Content: Travel Writing: A mode of constructing knowledge (Issue 56)
Posts tagged ‘Travelogue’
By Raeesa Usmani
While encountering a variety of foreign customs and traditions, travel makes one aware of different culture, history, religion, belief, tradition, and lifestyle of the residents living at distant places. One might end up exploring, in the process, more about one’s own self, culture, society, which might lead one to appreciating one’s own culture and customs.
Decoding ‘progression’ through ‘intimacy’ as the anchoring aesthetics in Saikat Majumdar’s The Scent of God
By Sudeep Ghosh
In The Scent of God, intimacy is a mediator between experience and knowledge, knowledge and culture, sensory perception and spiritual redemption, truth and falsehood.
Montagu’s ‘The Turkish Embassy Letters’: The Questions of Perception and Representation in Travel Narratives
By Susmita Roy
In her letters, Lady Mary Wortley Montagu represents Turkish (Ottoman Empire) in a different way. Her letters neither reproduce nor complicate Eurocentrism. Rather, these letters replace Eurocentrism by representing moments of cultural confrontations.
Reading Travel beyond Stereotype in William Coxe’s ‘Travels into Poland, Russia, Sweden and Denmark’
By Basundhara Chakraborty
His upper-class status turned into a disadvantage to Coxe as it prevented him from any inter-class encounter in his travel destinations and he failed to get any insight into the lives of the people inhabiting there. Highly impersonal in tone, Coxe’s travel writings though abound in factual information, contained relatively few personal anecdotes or reflections.
Gender Troubles When Gender Travels: Locating the Discursive Identities in Shivya Nath’s ‘The Shooting Star’
By Puja Chakraborty
The paucity of the female agency in travel narratives foregrounds a critical point pertaining to the gender issue. Women, in general, as mobile subjects are placed in a subservient position considering their physical and mental resilience in comparison to men.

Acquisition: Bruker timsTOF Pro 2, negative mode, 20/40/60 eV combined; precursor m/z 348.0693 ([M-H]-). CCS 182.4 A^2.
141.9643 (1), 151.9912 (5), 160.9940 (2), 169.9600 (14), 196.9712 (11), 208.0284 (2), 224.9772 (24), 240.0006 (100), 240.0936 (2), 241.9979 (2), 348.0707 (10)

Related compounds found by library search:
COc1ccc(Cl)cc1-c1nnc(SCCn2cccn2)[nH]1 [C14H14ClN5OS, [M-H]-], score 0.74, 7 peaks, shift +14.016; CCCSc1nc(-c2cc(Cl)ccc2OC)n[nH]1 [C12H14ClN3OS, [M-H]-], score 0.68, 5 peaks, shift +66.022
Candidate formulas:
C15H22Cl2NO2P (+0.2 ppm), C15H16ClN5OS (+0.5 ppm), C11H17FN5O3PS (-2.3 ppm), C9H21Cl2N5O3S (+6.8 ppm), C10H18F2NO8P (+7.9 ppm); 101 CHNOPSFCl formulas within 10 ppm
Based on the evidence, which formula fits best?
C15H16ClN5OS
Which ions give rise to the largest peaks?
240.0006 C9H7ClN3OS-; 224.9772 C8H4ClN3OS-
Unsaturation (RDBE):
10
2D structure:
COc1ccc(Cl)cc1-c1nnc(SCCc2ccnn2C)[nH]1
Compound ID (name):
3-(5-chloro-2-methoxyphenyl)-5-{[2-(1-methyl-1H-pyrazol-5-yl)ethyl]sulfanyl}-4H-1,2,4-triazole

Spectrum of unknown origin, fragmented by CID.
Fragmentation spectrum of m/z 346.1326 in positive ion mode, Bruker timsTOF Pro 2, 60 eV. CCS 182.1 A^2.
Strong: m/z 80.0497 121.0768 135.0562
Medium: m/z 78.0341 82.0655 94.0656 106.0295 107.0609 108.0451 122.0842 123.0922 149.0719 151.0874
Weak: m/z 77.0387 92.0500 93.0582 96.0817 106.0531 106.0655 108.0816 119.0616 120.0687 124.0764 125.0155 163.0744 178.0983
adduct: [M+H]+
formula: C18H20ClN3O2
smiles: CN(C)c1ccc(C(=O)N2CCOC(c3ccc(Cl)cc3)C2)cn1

By Guillermo Pupo-Pernet
The rhetoric of Whiteness has been presented in America since the first group of missionaries arrived. Whiteness not only focuses on nuances of skin colour, but it also works together with several discourses to assign a social position to other ethnic groups.
By Stella Chitralekha Biswas
The anxieties surrounding the performance of ‘civilized’ masculinity, with the display of sheer courage and pragmatism, appear to be bearing down upon the ‘Saheb’ who is almost idolized by the ‘noble savage’ and his ‘uncivilized’ masculinity.
By Sohomdeep Sinha Roy & Debika Banerji
An urban sketcher’s diary typically is his/her active engagement with the neighbourhood and the landscape through the visual interpretations of food, clothes, architecture, nature, and so on.
By Suparna Barman
Travelling has always been very personal to me. My travel journeys are filled with family trips to our grandparents' homes – my mother's place in Kerala and my father’s place in West Bengal, every alternate summer. Then, in the middle of the year, my parents would take me on short trips to Haridwar, Tamil Nadu, Karnataka, Nainital, etc.
By Richa Chilana & Rashi Bhargava
Having visited Police Bazaar at different times of the day, we realised that it is not only a marketplace that might offer insights into the changing dynamics of urban economy in a tourist destination but is also a space that is infused with meanings, metaphors and emotions.
By Prithvijeet Sinha
while Seven Years In Tibet shares a spiritual arc of deep evolution through the protagonist's (Brad Pitt) travels in Tibet, Zindagi Na Milegi Dobara is perfectly clued to the metropolitan, global, post-millennial truth of young 30 plus Indians who can financially and emotionally commit to extended trips to foreign locations.
By Annie Surdi
I didn’t get to see the famous Fijian resorts. But I got to spend a lot of time with Evelyn and her family. I began learning so much more about their culture and their way of life. If I had had been in a resort, I would have just been sunbathing or scuba diving and I wouldn’t have been so immersed in their culture.
By Subimal Misra
They leave the young girls in such a state that they’re unable to stand up for the next two or three days. We didn’t like hearing all that. Ordering a few bottles of mahua and holding the two girls in my arms, I entered the room.
Contents – Travel: Cities, Places, People (Issue 45)